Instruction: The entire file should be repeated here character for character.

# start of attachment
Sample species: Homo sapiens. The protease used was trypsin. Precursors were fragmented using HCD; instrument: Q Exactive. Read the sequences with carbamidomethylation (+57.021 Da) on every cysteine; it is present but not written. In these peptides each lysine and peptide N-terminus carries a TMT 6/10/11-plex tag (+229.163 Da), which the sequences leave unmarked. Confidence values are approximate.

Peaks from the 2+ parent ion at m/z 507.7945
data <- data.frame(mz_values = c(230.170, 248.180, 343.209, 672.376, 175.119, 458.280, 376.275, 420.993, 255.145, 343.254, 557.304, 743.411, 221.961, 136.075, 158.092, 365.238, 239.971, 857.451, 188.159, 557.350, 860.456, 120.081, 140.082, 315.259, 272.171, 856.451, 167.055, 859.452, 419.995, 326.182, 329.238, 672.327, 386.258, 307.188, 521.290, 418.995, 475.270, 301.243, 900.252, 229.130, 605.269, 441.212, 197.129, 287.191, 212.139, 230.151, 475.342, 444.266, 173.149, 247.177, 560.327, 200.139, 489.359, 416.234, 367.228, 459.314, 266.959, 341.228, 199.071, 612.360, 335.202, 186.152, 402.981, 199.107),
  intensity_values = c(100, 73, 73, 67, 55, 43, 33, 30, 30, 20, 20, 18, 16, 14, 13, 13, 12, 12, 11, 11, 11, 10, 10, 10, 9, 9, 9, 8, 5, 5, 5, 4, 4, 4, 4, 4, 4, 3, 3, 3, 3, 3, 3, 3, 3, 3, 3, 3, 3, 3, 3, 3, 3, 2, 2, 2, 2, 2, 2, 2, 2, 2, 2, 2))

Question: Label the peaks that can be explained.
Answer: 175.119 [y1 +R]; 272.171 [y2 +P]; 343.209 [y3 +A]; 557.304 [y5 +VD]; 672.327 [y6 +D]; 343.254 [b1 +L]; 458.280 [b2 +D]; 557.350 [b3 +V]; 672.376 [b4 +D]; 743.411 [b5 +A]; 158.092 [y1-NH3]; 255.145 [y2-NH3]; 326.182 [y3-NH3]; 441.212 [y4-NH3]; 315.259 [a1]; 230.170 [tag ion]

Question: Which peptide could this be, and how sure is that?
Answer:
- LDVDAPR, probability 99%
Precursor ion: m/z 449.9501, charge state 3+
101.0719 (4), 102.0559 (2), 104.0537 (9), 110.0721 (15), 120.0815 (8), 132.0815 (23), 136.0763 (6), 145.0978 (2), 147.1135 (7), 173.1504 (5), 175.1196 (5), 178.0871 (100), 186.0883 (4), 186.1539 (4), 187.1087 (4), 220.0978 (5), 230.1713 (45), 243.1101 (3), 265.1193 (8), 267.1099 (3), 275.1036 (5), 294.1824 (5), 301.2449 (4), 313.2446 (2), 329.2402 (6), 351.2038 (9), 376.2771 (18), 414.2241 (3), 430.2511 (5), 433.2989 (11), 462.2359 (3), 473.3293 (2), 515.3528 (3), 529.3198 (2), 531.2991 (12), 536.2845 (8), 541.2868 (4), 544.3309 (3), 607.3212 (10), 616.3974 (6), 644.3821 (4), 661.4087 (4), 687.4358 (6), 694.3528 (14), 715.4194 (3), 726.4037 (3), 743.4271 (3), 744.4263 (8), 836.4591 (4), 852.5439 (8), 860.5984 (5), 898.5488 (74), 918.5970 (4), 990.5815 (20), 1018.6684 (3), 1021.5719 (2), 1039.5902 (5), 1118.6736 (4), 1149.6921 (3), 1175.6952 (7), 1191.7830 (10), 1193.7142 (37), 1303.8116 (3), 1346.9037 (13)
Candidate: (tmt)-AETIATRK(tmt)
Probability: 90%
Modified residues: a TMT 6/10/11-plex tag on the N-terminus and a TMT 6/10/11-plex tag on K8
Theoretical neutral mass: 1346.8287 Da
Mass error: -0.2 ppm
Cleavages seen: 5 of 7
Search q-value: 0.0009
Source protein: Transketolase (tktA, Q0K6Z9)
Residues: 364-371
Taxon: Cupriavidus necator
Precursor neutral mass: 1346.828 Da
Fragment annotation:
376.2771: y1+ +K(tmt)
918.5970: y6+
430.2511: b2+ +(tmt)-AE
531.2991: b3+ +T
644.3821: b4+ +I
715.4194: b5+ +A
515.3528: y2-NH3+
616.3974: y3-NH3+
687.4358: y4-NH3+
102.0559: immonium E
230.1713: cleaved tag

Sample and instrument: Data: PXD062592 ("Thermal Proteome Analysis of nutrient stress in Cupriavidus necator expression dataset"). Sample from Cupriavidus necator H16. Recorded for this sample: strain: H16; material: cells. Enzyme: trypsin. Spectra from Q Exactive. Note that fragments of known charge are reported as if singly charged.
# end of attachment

Sample species: Homo sapiens. The protease used was trypsin. Precursors were fragmented using HCD; instrument: Q Exactive. Read the sequences with carbamidomethylation (+57.021 Da) on every cysteine; it is present but not written. In these peptides each lysine and peptide N-terminus carries a TMT 6/10/11-plex tag (+229.163 Da), which the sequences leave unmarked. Confidence values are approximate.

Peaks from the 2+ parent ion at m/z 507.7945
data <- data.frame(mz_values = c(230.170, 248.180, 343.209, 672.376, 175.119, 458.280, 376.275, 420.993, 255.145, 343.254, 557.304, 743.411, 221.961, 136.075, 158.092, 365.238, 239.971, 857.451, 188.159, 557.350, 860.456, 120.081, 140.082, 315.259, 272.171, 856.451, 167.055, 859.452, 419.995, 326.182, 329.238, 672.327, 386.258, 307.188, 521.290, 418.995, 475.270, 301.243, 900.252, 229.130, 605.269, 441.212, 197.129, 287.191, 212.139, 230.151, 475.342, 444.266, 173.149, 247.177, 560.327, 200.139, 489.359, 416.234, 367.228, 459.314, 266.959, 341.228, 199.071, 612.360, 335.202, 186.152, 402.981, 199.107),
  intensity_values = c(100, 73, 73, 67, 55, 43, 33, 30, 30, 20, 20, 18, 16, 14, 13, 13, 12, 12, 11, 11, 11, 10, 10, 10, 9, 9, 9, 8, 5, 5, 5, 4, 4, 4, 4, 4, 4, 3, 3, 3, 3, 3, 3, 3, 3, 3, 3, 3, 3, 3, 3, 3, 3, 2, 2, 2, 2, 2, 2, 2, 2, 2, 2, 2))

Question: Label the peaks that can be explained.
Answer: 175.119 [y1 +R]; 272.171 [y2 +P]; 343.209 [y3 +A]; 557.304 [y5 +VD]; 672.327 [y6 +D]; 343.254 [b1 +L]; 458.280 [b2 +D]; 557.350 [b3 +V]; 672.376 [b4 +D]; 743.411 [b5 +A]; 158.092 [y1-NH3]; 255.145 [y2-NH3]; 326.182 [y3-NH3]; 441.212 [y4-NH3]; 315.259 [a1]; 230.170 [tag ion]

Question: Which peptide could this be, and how sure is that?
Answer:
- LDVDAPR, probability 99%
Precursor ion: m/z 449.9501, charge state 3+
101.0719 (4), 102.0559 (2), 104.0537 (9), 110.0721 (15), 120.0815 (8), 132.0815 (23), 136.0763 (6), 145.0978 (2), 147.1135 (7), 173.1504 (5), 175.1196 (5), 178.0871 (100), 186.0883 (4), 186.1539 (4), 187.1087 (4), 220.0978 (5), 230.1713 (45), 243.1101 (3), 265.1193 (8), 267.1099 (3), 275.1036 (5), 294.1824 (5), 301.2449 (4), 313.2446 (2), 329.2402 (6), 351.2038 (9), 376.2771 (18), 414.2241 (3), 430.2511 (5), 433.2989 (11), 462.2359 (3), 473.3293 (2), 515.3528 (3), 529.3198 (2), 531.2991 (12), 536.2845 (8), 541.2868 (4), 544.3309 (3), 607.3212 (10), 616.3974 (6), 644.3821 (4), 661.4087 (4), 687.4358 (6), 694.3528 (14), 715.4194 (3), 726.4037 (3), 743.4271 (3), 744.4263 (8), 836.4591 (4), 852.5439 (8), 860.5984 (5), 898.5488 (74), 918.5970 (4), 990.5815 (20), 1018.6684 (3), 1021.5719 (2), 1039.5902 (5), 1118.6736 (4), 1149.6921 (3), 1175.6952 (7), 1191.7830 (10), 1193.7142 (37), 1303.8116 (3), 1346.9037 (13)
Candidate: (tmt)-AETIATRK(tmt)
Probability: 90%
Modified residues: a TMT 6/10/11-plex tag on the N-terminus and a TMT 6/10/11-plex tag on K8
Theoretical neutral mass: 1346.8287 Da
Mass error: -0.2 ppm
Cleavages seen: 5 of 7
Search q-value: 0.0009
Source protein: Transketolase (tktA, Q0K6Z9)
Residues: 364-371
Taxon: Cupriavidus necator
Precursor neutral mass: 1346.828 Da
Fragment annotation:
376.2771: y1+ +K(tmt)
918.5970: y6+
430.2511: b2+ +(tmt)-AE
531.2991: b3+ +T
644.3821: b4+ +I
715.4194: b5+ +A
515.3528: y2-NH3+
616.3974: y3-NH3+
687.4358: y4-NH3+
102.0559: immonium E
230.1713: cleaved tag

Sample and instrument: Data: PXD062592 ("Thermal Proteome Analysis of nutrient stress in Cupriavidus necator expression dataset"). Sample from Cupriavidus necator H16. Recorded for this sample: strain: H16; material: cells. Enzyme: trypsin. Spectra from Q Exactive. Note that fragments of known charge are reported as if singly charged.